LVIA embarks on $22M plan for streamlined passenger traffic flow

Brian Pedersen//October 30, 2019

LVIA embarks on $22M plan for streamlined passenger traffic flow

Brian Pedersen//October 30, 2019

The Lehigh-Northampton Airport Authority announced a $22 million expansion project that includes building an elevated walkway at Lehigh Valley International Airport. (Submitted) –

As passenger traffic increases at Lehigh Valley International Airport in Hanover Township, Lehigh County, so too does the amount of people moving through the airport for departures and arrivals.

Moreover, the airport authority is realizing that its facility for handling all those people is outdated, which prompted them to plan for infrastructure improvements in the main terminal to accommodate more people.

At its October board of governors meeting, the Lehigh-Northampton Airport Authority introduced and discussed a concept plan that focuses on increasing capacity at its Transportation Security Administration Checkpoint and making changes for passenger flow to reduce the need for passengers to go up and down the elevators and escalators to get to their destination.

These upgrades could cost about $22 million, said Thomas Stoudt, executive director of LNAA.

“We are already programming money into the 2020 capital budget to advance the design work, we’ve already been moving on this project,” Stoudt said. “It helps us have those conversations about funding; we are working on meeting with our elected officials.”
Right now, the airport authority is looking at grant opportunities and potential state or federal funds for the project.

Twenty-four consecutive months of positive passenger traffic growth is part of what led to the need for the project, according to Stoudt. Furthermore, information from the airport authority’s master plan reinforced the notion that traffic would significantly increase in the coming years.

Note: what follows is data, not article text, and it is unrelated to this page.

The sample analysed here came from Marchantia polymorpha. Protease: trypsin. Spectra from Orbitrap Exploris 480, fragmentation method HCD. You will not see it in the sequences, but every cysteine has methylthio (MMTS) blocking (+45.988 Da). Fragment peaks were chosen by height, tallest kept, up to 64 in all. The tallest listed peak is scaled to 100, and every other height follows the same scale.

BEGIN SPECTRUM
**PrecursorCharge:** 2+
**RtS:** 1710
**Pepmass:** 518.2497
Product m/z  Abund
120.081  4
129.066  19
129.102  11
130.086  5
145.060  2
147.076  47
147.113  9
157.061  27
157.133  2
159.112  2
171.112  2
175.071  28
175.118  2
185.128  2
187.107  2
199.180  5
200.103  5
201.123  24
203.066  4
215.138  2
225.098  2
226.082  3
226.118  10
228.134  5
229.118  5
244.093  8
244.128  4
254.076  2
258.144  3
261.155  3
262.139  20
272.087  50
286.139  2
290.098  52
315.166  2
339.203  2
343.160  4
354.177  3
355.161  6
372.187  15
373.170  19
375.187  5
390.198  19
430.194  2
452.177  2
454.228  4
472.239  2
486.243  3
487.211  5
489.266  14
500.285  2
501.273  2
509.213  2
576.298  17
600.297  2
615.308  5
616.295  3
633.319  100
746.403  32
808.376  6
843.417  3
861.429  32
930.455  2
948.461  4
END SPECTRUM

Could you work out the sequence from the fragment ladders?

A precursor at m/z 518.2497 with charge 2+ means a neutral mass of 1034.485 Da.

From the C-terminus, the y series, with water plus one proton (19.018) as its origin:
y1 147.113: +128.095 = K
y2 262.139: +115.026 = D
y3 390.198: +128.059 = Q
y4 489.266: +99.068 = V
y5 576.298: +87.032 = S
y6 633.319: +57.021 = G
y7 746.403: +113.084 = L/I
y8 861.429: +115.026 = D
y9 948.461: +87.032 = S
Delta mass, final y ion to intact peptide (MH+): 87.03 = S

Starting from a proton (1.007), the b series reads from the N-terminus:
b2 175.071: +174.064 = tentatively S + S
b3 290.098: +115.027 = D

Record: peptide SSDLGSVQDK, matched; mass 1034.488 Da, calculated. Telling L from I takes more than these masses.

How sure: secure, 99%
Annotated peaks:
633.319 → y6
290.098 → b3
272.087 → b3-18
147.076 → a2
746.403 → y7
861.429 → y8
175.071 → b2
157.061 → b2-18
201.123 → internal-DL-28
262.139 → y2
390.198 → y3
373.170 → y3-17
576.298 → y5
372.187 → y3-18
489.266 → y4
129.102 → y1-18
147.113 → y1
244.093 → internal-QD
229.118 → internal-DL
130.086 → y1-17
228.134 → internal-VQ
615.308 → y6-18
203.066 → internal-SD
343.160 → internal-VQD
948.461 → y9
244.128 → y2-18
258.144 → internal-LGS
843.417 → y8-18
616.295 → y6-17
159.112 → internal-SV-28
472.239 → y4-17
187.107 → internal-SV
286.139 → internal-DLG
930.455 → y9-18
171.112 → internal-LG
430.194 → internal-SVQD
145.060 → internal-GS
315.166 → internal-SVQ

In addition, with passenger growth happening faster than the authority’s projections, the infrastructure improvements have a heightened priority, he added.

In the underground tunnel beneath the main terminal, the airport has no more room to expand for additional TSA checkpoint lanes, he said. By increasing the capacity from two processing lanes to four, that would streamline the process and help keep up with demand.

The airport authority hired Airport Design Consultants of Philadelphia to design the concept plan.

This concept design would create a connector that would lift the departing passenger area above ground and place it level with the Wiley Departure Concourse, said Cedrick Johnson, president of Airport Design Consultants of Philadelphia. Outbound passengers would go through the connector and inbound passengers would go beneath.

In addition, TSA is developing new technology and requires space for new equipment, he added.

“The technology continues to evolve and we want to make sure we can keep up with that,” Stoudt said.

The increase in passenger traffic also provides additional revenue to the airport, which it could apply to the project, Johnson said.

According to Stoudt, about 690,000 passengers used the airport from January to September. In all of 2017, it was that same number. The airport authority could use that revenue to fund projects such as this.

With two lanes, the TSA checkpoint processes up to 150 people per lane, per hour. With four lanes, TSA could process up to 180 people per lane, per hour, Johnson said. That means TSA could process a 720 people total per hour, per lane as opposed to 300, which it handles today.

Stoudt said Allegiant Air’s recent announcement to build an aircraft base at LVIA, which would open in February 2020, also prompted the need for a plan to expand capacity with the TSA checkpoint.

“As you start adding flights, you have a much larger number of passengers,” Stoudt said.

Construction could begin later next year, with an estimated opening in the beginning of 2022.